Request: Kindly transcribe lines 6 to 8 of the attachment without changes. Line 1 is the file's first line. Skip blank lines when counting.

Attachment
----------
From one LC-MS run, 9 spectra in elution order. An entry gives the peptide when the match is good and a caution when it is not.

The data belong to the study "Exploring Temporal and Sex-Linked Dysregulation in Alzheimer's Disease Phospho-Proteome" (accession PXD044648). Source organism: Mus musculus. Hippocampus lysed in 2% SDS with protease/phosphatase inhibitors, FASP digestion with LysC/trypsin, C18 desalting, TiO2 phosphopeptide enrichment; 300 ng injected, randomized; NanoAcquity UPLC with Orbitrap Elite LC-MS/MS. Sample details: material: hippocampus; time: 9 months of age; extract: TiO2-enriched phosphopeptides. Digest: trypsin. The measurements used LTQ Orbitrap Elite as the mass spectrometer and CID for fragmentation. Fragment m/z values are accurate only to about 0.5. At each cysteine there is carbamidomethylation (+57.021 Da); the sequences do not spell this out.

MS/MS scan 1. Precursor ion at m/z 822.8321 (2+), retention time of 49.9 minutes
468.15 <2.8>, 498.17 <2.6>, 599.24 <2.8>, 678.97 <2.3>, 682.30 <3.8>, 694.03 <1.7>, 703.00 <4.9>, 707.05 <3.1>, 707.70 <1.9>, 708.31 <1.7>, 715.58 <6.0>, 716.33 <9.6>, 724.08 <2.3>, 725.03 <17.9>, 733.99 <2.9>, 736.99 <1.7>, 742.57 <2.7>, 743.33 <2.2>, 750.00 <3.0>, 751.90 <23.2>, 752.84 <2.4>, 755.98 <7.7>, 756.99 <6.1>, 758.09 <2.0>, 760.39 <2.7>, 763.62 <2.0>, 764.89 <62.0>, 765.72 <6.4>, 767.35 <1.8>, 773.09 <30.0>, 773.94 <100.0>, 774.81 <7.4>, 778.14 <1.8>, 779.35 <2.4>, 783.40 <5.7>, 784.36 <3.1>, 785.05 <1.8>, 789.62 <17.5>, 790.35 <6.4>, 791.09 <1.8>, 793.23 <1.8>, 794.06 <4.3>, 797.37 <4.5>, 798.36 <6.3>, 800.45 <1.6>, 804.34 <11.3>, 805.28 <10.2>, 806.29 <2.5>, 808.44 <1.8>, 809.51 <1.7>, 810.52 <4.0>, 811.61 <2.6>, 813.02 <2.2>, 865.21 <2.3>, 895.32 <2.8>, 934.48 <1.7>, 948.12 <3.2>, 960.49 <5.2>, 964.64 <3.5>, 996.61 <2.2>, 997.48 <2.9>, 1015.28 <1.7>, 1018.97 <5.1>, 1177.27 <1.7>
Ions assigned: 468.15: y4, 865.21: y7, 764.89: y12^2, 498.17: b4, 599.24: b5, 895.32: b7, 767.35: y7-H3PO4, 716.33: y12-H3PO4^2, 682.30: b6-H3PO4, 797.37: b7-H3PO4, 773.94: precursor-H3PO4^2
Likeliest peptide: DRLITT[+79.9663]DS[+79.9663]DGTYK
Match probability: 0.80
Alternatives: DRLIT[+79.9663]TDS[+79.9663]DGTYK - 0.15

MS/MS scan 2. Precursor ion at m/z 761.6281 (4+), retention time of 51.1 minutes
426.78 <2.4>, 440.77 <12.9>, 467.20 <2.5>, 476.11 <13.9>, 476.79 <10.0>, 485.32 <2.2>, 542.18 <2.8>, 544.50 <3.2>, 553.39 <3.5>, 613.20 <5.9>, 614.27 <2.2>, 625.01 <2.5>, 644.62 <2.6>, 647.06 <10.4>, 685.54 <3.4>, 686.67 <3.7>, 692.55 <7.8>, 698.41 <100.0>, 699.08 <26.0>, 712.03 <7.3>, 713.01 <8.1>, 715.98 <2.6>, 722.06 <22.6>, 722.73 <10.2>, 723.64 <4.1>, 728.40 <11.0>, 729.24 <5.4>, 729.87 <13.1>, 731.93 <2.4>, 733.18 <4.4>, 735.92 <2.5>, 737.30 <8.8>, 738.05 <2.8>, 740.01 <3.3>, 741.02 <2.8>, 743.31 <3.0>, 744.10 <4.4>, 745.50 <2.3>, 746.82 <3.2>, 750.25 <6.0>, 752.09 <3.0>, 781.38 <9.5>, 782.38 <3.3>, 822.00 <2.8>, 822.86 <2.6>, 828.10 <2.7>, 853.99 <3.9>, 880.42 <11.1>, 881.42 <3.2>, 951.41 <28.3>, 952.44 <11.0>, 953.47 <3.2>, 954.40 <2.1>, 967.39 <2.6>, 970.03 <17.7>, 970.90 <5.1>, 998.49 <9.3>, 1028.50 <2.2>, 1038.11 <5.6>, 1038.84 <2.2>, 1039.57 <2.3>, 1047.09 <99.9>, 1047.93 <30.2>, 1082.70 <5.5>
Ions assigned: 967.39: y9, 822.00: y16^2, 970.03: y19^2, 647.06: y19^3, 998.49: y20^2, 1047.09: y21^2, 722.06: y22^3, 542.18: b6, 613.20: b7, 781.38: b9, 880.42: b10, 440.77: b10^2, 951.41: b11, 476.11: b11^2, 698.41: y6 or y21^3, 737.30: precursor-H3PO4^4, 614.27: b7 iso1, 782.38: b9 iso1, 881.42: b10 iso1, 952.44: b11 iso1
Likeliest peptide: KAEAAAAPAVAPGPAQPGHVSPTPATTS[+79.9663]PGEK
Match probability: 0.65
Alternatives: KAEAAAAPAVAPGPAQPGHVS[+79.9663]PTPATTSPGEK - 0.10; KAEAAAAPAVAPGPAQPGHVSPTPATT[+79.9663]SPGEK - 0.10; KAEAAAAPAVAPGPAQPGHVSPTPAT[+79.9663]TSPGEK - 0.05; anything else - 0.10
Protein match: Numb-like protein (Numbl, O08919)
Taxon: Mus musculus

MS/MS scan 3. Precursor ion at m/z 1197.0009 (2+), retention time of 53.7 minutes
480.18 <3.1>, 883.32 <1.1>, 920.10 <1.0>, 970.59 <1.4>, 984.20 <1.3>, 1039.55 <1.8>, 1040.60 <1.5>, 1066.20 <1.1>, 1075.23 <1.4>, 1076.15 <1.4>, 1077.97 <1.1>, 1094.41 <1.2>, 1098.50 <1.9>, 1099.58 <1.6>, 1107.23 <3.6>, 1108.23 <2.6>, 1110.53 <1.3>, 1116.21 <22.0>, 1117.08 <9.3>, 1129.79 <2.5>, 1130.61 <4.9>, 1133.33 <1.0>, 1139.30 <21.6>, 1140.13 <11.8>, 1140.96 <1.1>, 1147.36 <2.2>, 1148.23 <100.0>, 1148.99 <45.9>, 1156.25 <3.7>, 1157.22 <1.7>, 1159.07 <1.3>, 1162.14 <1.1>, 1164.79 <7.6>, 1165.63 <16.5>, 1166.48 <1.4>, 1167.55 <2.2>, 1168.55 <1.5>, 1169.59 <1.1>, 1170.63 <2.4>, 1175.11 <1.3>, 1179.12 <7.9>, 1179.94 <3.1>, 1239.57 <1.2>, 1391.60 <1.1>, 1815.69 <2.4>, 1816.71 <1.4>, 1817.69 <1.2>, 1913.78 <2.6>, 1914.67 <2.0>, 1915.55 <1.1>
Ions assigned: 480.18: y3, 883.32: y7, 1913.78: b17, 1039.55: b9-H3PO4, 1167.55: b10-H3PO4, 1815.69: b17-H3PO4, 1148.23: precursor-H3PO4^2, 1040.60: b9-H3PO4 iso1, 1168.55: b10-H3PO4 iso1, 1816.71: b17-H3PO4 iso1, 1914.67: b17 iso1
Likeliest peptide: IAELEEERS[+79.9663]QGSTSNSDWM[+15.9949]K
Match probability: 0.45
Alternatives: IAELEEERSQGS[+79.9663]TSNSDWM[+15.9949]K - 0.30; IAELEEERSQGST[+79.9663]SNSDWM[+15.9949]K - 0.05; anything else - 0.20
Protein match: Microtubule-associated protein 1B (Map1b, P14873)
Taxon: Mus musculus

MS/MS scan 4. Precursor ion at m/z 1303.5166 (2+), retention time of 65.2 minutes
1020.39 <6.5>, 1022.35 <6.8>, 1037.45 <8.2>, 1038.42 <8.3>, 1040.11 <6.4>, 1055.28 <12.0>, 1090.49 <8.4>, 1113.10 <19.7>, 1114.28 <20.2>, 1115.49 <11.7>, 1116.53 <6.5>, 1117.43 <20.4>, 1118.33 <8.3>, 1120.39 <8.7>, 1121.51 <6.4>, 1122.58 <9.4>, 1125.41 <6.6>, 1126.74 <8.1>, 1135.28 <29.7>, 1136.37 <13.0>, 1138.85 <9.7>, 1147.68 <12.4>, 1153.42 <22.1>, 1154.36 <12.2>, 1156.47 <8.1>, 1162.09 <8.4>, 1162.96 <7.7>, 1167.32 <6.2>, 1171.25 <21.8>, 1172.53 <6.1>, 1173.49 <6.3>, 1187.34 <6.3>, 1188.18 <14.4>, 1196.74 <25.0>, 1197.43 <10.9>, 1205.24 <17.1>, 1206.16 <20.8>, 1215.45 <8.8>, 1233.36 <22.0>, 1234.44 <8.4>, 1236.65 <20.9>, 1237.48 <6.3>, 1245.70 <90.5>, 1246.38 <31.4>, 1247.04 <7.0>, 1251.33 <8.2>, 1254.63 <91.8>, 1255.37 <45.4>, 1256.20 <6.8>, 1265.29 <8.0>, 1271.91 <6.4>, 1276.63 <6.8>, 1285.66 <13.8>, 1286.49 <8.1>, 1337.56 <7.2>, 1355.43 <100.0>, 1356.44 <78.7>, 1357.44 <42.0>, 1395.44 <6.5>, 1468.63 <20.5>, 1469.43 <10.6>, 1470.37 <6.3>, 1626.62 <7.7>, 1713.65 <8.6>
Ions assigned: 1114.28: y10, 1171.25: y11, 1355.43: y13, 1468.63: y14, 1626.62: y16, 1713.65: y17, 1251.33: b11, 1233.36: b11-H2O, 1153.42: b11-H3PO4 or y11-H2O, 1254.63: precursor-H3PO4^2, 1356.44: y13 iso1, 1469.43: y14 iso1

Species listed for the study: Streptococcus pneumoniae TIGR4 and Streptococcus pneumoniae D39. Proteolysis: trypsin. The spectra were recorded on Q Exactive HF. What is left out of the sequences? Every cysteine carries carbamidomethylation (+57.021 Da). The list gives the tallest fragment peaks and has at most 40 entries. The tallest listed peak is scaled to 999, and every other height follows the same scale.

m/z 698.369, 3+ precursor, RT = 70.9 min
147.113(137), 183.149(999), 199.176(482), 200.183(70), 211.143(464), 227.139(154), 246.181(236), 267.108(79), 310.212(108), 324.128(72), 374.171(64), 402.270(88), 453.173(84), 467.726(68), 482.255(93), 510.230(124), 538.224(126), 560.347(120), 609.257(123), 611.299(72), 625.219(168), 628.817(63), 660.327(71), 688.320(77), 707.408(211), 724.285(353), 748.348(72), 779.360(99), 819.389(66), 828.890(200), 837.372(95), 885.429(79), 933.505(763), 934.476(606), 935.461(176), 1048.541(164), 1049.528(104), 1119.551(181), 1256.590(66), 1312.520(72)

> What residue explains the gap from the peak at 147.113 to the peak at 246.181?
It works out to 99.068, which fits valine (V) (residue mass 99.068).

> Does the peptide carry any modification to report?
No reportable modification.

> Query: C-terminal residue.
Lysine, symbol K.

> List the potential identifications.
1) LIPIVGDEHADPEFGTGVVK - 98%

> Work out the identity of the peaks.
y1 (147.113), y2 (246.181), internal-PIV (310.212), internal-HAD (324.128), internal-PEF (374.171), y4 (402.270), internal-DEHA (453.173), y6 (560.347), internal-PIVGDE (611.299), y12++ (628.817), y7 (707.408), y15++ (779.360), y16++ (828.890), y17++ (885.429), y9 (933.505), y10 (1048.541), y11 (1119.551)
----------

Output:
Likeliest peptide: DRLITT[+79.9663]DS[+79.9663]DGTYK
Match probability: 0.80
Alternatives: DRLIT[+79.9663]TDS[+79.9663]DGTYK - 0.15